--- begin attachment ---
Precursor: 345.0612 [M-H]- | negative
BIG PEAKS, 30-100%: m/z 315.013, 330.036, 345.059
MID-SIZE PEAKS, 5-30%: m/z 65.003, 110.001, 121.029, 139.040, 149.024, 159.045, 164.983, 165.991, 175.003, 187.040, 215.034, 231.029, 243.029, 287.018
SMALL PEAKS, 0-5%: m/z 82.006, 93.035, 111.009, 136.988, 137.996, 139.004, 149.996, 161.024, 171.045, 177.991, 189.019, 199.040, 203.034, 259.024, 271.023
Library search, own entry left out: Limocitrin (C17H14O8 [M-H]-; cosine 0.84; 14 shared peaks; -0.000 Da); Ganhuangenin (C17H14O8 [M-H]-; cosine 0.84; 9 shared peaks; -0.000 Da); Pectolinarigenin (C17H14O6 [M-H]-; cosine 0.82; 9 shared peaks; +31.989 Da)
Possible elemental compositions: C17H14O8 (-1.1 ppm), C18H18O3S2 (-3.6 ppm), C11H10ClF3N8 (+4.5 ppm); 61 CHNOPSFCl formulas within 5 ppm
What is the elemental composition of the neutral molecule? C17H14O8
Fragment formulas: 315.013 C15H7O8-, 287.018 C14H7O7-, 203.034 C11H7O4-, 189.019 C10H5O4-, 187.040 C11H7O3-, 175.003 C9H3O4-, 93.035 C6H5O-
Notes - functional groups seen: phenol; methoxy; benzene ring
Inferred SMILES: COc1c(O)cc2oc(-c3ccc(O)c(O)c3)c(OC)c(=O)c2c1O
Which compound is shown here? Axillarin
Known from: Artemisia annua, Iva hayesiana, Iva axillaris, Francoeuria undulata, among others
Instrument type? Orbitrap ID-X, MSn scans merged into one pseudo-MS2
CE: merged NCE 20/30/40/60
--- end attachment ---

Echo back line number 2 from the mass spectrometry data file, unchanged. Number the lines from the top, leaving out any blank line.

BIG PEAKS, 30-100%: m/z 315.013, 330.036, 345.059